Doe-eyed superhero picked for Tokyo 2020 mascot

Tokyo Olympics organizers unveil the mascot for the Tokyo 2020 Olympics and Paralympics selected by popular vote by elementary students across Japan at the Hoyonomori Gakuen School in Tokyo, Japan, February 28, 2018. (Reuters)
Updated 28 February 2018

Doe-eyed superhero picked for Tokyo 2020 mascot

TOKYO: Tokyo Wednesday unveiled its long-awaited mascot for the 2020 Olympic Games: a futuristic blue-checked, doe-eyed character with pointy ears and “special powers” that was picked by schoolchildren across mascot-mad Japan.
The mascot, which has yet to be named, was selected by elementary school kids across the country from a shortlist of three competitors instantly recognizable as “made in Japan.”
The kids picked option “A,” which, according to the Tokyo 2020 organizers, has a “strong sense of justice and is very athletic.”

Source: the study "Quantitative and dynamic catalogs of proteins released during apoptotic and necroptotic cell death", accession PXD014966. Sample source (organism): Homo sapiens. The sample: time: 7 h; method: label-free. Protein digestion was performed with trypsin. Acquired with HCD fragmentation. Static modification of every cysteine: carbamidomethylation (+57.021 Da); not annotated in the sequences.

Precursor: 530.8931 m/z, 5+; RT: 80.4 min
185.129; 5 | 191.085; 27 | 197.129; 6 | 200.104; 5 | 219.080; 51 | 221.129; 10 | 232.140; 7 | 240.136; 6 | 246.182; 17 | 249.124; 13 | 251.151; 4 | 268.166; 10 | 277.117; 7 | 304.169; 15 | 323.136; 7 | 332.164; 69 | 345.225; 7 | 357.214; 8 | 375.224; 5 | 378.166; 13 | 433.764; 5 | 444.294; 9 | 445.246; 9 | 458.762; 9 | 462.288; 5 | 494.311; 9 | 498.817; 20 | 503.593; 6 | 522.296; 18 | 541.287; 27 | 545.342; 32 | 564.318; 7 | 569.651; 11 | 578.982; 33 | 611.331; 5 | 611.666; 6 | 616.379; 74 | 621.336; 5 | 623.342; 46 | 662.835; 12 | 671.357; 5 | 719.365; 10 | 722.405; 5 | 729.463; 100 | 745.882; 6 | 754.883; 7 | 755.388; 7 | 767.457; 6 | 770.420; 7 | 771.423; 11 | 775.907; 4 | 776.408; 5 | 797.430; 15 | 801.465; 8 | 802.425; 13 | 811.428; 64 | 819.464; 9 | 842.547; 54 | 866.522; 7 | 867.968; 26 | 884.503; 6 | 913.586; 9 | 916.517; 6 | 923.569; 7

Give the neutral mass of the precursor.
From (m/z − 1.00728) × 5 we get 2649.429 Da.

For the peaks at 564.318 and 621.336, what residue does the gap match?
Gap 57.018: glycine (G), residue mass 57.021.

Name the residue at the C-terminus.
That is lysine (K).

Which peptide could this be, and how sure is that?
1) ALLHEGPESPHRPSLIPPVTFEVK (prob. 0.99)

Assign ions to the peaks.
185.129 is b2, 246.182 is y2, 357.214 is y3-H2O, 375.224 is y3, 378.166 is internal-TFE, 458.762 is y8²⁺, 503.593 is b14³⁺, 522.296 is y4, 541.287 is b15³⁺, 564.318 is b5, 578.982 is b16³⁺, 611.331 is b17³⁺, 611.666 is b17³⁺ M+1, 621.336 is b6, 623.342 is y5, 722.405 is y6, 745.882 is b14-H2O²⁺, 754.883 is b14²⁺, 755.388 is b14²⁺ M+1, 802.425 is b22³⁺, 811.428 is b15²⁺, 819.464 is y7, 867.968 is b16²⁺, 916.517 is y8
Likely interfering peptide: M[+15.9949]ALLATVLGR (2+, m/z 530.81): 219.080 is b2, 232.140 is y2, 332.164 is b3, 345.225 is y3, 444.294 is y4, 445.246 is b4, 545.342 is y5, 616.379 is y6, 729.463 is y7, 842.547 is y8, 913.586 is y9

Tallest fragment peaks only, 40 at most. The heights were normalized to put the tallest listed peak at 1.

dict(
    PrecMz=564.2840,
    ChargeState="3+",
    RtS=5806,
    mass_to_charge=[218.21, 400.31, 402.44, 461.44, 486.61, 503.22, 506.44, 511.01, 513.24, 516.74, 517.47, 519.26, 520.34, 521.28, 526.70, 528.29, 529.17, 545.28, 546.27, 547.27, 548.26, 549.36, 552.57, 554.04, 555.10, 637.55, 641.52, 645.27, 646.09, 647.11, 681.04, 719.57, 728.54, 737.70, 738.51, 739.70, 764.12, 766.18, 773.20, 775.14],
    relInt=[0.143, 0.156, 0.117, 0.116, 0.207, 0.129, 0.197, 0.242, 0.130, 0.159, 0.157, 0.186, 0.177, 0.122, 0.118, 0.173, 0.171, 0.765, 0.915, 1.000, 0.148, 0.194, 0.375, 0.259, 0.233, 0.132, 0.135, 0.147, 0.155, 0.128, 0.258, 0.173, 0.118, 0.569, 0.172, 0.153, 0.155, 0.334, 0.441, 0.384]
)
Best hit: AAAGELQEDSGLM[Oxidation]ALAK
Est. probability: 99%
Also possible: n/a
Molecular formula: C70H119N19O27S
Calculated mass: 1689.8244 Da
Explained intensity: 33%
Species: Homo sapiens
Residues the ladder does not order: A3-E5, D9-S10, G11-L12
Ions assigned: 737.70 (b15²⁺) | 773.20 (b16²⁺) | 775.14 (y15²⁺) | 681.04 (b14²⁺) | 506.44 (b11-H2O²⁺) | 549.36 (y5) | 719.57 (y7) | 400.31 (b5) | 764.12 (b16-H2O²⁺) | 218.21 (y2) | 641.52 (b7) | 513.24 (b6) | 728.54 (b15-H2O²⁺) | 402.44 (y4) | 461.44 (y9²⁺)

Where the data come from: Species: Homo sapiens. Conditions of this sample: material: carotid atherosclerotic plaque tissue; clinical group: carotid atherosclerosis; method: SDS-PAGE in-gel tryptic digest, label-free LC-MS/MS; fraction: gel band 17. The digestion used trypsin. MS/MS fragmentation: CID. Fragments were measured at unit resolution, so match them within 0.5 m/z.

Helpfully, it has a magical power that enables it “to move anywhere instantaneously.”
Its Paralympic counterpart sports pink checks derived from Japan’s famous cherry blossom and is “usually calm, however, it gets very powerful when needed.”
Its magic power: “It can talk with stones and the wind. It can also move things by just looking at them.”
The pair received over 100,000 votes, more than the other two design sets combined.
Mascots are massive in Japan, the land of Hello Kitty and Pokemon, and there are literally thousands representing everything from small communities to prisons.
Known locally as “yuru-kyara” or “laid-back characters,” mascots can also be major money-spinners.
The pot-bellied, red-cheeked bear known as Kumamon — created in 2010 to promote Japan’s southern Kumamoto region — raked in $8.8 million last year for local businesses selling branded products.